For a stick-thin, towheaded, Elvis fan from Florida, Thomas Earl Petty is, perhaps, an unexpected rock legend. To the uninitiated, he’s too often confused with Southern rock a la Lynyrd Skynyrd; by mid-level fans, he’s too written off as pop radio. But those who know, know. Tom Petty walks the line between rock poet and complex guitar hero, in the same league as Bob Dylan and Neil Young. As a unit, Tom Petty & The Heartbreakers are a full-on rock machine, cranking out both radio hits and solid full albums, and have long since established themselves as one of the best live bands on the planet.
Since the band has been touring this year in celebration of their 40th anniversary (and just resumed their massive tour last week), we decided to take a look at some of The Heartbreakers’s best songs. We’re sticking to The Heartbreakers canon here, exempting Petty’s work with The Traveling Wilburys and the early Heartbreakers prototype Mudcrutch. Here then are the 15 best songs by Tom Petty & The Heartbreakers.
Not every song on 2002’s The Last DJ preached the dangers of corporate greed. This one happens to be a love song dropped inside a statement album, and among The Heartbreakers’ most heartbreaking tracks. Luckily, it translates live, as every fan can cheer with the band, singing, “How bout a cheer for all those bad girls? / And all those boys that play that rock and roll / They love it like you love Jesus / It does the same thing to their souls.”
Although 1994’s Wildflowers was billed as a Petty solo album, it’s really a Heartbreakers’ album, and one of their best, at that. The album features all regular band members except for Stan Lynch; in fact, drummer Steve Ferrone would eventually join the band. “Honeybee” is one of the band’s sexiest songs, and Petty’s come-hither purr could send shivers down any little honeybee’s spine.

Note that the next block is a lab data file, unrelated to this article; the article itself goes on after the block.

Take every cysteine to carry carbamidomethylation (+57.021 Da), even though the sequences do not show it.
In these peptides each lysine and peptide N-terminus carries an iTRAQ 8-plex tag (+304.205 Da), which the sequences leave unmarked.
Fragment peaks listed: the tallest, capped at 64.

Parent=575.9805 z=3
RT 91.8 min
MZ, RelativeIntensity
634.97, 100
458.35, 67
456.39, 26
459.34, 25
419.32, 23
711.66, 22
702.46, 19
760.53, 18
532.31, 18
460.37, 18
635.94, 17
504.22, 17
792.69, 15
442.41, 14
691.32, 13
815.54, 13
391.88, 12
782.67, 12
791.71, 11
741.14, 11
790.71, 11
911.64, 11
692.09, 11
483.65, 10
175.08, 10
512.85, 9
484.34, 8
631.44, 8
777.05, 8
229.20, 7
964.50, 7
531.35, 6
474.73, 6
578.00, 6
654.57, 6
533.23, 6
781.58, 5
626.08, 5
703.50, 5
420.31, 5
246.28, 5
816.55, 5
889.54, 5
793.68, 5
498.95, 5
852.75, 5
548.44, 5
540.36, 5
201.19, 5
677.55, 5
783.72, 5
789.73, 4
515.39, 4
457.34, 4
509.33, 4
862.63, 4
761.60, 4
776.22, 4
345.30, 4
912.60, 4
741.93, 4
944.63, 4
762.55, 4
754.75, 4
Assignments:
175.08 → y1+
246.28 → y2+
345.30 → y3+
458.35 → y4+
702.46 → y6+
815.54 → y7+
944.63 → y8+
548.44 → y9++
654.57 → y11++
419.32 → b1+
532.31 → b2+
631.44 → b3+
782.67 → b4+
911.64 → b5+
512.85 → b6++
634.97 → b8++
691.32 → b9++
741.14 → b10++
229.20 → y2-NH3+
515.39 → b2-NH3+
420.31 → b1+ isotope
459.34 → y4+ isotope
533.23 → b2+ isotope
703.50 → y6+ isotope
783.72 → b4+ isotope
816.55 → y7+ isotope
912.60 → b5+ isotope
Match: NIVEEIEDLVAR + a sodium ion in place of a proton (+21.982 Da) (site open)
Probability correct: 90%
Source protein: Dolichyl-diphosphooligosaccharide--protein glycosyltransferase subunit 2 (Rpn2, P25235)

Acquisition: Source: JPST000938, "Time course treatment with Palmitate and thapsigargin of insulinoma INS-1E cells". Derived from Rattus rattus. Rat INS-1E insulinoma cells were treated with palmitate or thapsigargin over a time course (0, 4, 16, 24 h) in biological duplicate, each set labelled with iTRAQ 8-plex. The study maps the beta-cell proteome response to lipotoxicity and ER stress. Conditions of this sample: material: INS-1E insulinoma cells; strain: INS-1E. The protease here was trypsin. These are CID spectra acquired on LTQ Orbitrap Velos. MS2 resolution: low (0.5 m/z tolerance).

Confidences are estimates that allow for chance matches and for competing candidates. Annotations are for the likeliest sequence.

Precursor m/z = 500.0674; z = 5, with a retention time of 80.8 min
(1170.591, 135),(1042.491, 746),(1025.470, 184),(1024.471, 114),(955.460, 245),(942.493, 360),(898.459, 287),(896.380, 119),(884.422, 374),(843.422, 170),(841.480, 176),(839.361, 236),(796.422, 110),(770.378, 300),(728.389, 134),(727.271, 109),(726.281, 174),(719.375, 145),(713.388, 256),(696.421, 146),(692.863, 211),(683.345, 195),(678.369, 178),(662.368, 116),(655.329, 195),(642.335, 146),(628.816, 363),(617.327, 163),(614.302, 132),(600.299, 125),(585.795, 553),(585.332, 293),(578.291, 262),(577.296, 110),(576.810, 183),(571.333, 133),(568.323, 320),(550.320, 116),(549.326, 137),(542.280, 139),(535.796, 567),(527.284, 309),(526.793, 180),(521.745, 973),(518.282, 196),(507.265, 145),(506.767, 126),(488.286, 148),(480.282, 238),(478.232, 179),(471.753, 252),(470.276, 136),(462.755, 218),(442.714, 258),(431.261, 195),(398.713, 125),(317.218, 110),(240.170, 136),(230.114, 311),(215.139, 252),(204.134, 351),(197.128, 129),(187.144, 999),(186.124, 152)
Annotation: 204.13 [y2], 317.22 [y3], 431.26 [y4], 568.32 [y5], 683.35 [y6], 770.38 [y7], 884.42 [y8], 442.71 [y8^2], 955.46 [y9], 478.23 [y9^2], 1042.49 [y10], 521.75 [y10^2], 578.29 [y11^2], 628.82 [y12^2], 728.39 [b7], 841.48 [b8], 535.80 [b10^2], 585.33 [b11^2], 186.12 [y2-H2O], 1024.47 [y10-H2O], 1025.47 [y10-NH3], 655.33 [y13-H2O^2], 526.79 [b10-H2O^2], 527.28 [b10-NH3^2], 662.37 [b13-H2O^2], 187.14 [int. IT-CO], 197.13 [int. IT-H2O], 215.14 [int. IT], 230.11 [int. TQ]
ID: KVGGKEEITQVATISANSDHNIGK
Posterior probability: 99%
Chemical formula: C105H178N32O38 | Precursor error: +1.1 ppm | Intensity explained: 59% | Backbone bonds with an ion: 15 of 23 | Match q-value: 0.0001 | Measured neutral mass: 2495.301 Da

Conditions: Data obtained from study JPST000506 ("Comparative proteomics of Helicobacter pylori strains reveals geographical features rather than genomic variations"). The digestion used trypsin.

Originally released on the Elizabethtown soundtrack in 2005, the song was eventually released on 2006’s Highway Companion. Although The Heartbreakers may not perform it often in concert, it’s an iPod-cranker, built for a self-examining drive alone. Petty sings, “Tried so hard to stand alone / Struggled to see past my nose / Always had more dogs than bones/ I could never wear those clothes.”
Even 10 albums into his career, Petty still managed to shine lyrically throughout this 1999 LP. The sad beauty in the chorus of “Echo” makes this one of the band’s best songs, and the verses especially show why Petty’s longevity lasts longer than the whims of pop radio.
Oddly enough, the band’s ninth studio album also served as the soundtrack to the 1996 popcorn flick She’s The One. The trick to this song is the simplicity of the lyrics: “Some days are diamonds / Some days are rocks / Some doors are open / Some roads are blocked.” Even with the lines that border on cliché, the song still sound profound thanks to backing vocals by Fleetwood Mac’s Lindsey Buckingham and pumped up by pianist Benmont Tench’s percussive beating.
While the band pulls off this song an electric rocker on 1979’s watershed Damn The Torpedoes, there’s actually much stronger unplugged version during the Bridge School Concert Vol. 1. Petty performed the song solo at Neil and Pegi Young’s benefit concert in 1997, and that intimacy emphasizes his Hemingway-esque lyrics of the complex kid.
There are two kinds of people in this world—those who think of Johnny Depp as The Mad Hatter and those who think of Tom Petty. That determination, of course, came from the bizarrely ahead-of-its-time video for “Don’t Come Around Here No More.” The song itself, off 1985’s Southern Accents, showcases Petty’s innate ability to address such universal topics so specifically, and has since become one of the best songs to come out of the mid-‘80s (and still sound fresh and relevant).